Luria Salvador, 1912 - 1991, Year won 1969, one of the pioneers of microbiological genetic research..
Salvador Luria was born in Turin, Italy, in 1912. After receiving his degree in medicine, he moved to Paris where he was engaged in research at the Pasteur Institute until France fell to the Germans in 1940. He then emigrated to the United States and was appointed, in 1959, professor of microbiology at the Massachusetts Institute of Technology (MIT).
In 1969, Salvador Luria was awarded the Nobel prize for medicine and physiology “for his discoveries concerning the replication mechanism and genetic structure of viruses”.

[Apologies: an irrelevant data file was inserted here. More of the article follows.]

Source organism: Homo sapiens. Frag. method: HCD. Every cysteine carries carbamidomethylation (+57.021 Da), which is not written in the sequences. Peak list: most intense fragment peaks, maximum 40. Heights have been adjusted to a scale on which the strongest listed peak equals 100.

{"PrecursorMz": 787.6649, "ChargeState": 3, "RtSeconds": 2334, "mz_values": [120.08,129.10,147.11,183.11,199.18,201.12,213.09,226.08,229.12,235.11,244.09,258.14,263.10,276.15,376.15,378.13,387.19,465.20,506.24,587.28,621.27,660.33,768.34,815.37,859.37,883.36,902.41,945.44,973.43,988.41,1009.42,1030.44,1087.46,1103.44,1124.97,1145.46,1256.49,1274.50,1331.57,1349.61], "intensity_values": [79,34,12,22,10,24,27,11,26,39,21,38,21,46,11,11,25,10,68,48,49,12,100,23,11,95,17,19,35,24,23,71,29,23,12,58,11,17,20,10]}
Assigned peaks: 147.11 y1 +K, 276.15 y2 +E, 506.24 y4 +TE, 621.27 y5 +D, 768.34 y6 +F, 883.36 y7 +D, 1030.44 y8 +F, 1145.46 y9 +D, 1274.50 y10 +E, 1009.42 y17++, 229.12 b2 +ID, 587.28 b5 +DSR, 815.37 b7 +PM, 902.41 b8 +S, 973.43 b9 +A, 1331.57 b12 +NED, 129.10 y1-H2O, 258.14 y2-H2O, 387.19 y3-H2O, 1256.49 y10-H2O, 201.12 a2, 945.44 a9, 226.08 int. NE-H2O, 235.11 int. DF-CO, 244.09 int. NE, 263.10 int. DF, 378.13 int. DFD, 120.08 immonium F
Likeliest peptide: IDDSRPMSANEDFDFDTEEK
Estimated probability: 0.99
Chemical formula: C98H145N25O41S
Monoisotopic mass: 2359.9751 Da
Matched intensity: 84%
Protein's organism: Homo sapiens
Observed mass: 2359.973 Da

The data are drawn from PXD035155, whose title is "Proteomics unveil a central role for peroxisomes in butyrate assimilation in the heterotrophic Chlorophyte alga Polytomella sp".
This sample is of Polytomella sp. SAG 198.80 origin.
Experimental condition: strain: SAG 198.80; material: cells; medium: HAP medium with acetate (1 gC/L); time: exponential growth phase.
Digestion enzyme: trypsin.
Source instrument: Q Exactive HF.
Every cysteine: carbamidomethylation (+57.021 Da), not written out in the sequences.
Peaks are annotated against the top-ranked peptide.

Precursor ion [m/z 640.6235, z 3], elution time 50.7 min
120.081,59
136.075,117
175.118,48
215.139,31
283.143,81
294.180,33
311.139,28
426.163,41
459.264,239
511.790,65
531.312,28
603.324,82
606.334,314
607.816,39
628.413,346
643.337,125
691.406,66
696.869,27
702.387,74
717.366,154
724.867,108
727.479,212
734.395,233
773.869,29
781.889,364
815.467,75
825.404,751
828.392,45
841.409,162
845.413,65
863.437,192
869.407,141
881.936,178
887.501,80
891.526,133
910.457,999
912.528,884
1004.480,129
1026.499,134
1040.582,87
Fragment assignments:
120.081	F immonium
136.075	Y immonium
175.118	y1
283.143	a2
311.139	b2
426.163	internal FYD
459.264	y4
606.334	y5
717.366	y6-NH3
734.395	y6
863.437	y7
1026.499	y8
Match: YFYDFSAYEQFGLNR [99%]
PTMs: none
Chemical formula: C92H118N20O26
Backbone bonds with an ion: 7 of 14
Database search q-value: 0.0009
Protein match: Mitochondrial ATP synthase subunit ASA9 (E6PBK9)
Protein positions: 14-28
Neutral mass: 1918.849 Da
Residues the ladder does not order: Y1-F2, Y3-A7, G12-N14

In the 1940’s, Luria and his co-recipient of the Nobel prize, Max Delbruck, conducted a series of experiments on bacteriophages, viruses that attack bacteria. The results of these experiments where an important contribution to the understanding of viral and bacterial genetics, and indicated that DNA was a decisive factor in heredity.
Luria’s later work demonstrated additional genetic processes connected with the transfer of hereditary material between various organisms, thus paving the way for the meteoric rise of genetics in the following decades.
Salvador Luria died in 1991.